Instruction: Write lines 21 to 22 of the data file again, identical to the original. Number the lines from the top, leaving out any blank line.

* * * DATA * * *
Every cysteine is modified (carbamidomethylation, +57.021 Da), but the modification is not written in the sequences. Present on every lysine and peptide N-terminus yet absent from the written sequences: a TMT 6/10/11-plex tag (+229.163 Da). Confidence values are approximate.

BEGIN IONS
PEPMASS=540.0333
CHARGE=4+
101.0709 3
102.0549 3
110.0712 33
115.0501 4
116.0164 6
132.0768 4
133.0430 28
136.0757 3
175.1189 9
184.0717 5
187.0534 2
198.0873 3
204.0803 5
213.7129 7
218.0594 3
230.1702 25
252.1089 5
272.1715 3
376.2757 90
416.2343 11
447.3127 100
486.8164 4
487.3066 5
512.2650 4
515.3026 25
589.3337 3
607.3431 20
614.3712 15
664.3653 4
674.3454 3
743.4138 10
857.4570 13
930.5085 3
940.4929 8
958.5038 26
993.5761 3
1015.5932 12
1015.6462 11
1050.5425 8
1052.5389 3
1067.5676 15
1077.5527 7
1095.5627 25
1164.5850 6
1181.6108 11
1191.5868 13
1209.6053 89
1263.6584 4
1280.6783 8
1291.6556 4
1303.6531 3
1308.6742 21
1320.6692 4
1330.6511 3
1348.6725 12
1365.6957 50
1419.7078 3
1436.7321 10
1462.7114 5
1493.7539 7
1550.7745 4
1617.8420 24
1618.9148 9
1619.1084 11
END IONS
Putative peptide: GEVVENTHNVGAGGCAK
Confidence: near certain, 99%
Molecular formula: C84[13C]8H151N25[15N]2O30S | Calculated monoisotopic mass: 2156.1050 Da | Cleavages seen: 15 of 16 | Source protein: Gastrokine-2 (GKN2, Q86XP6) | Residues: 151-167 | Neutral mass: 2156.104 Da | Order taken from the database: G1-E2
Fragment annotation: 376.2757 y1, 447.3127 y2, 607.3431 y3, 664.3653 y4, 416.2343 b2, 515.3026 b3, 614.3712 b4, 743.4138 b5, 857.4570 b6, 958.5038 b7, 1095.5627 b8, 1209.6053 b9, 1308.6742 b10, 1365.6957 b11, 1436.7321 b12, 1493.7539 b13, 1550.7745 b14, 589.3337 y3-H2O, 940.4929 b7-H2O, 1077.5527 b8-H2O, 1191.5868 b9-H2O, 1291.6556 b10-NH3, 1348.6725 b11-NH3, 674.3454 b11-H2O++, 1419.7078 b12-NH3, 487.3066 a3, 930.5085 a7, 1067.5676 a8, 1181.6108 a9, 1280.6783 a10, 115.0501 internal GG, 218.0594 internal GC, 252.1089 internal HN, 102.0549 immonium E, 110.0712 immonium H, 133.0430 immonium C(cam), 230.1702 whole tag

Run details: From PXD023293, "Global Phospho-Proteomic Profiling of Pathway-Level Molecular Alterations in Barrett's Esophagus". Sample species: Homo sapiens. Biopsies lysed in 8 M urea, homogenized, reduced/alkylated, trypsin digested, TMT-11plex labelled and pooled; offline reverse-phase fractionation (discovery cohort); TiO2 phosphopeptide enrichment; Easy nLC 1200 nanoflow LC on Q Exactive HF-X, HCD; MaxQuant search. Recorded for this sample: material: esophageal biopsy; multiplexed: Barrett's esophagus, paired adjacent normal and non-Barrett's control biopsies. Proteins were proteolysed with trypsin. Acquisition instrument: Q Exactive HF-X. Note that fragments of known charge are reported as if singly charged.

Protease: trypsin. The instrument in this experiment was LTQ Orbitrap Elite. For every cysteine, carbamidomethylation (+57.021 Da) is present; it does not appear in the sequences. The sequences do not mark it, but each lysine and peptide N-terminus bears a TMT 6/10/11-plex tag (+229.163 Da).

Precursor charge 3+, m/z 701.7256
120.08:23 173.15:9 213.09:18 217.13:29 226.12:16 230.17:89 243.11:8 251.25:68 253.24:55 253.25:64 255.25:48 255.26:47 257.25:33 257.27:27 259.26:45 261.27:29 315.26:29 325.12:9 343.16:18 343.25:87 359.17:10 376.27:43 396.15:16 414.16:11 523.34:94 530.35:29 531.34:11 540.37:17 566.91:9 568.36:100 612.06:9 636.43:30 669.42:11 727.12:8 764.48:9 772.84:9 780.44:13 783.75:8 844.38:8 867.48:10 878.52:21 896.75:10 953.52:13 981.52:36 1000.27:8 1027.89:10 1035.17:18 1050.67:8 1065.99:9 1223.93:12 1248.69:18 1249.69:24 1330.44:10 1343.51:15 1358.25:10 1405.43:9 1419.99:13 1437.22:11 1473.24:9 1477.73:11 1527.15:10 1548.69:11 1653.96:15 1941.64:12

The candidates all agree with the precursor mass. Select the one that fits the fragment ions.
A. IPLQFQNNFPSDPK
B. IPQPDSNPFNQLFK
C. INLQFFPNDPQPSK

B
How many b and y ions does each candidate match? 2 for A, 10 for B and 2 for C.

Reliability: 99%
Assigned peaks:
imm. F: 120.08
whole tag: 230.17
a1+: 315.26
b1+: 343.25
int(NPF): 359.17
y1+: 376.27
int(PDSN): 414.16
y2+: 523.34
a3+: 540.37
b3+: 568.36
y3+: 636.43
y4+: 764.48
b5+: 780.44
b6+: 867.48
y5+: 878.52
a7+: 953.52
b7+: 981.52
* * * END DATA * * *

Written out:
252.1089 5
272.1715 3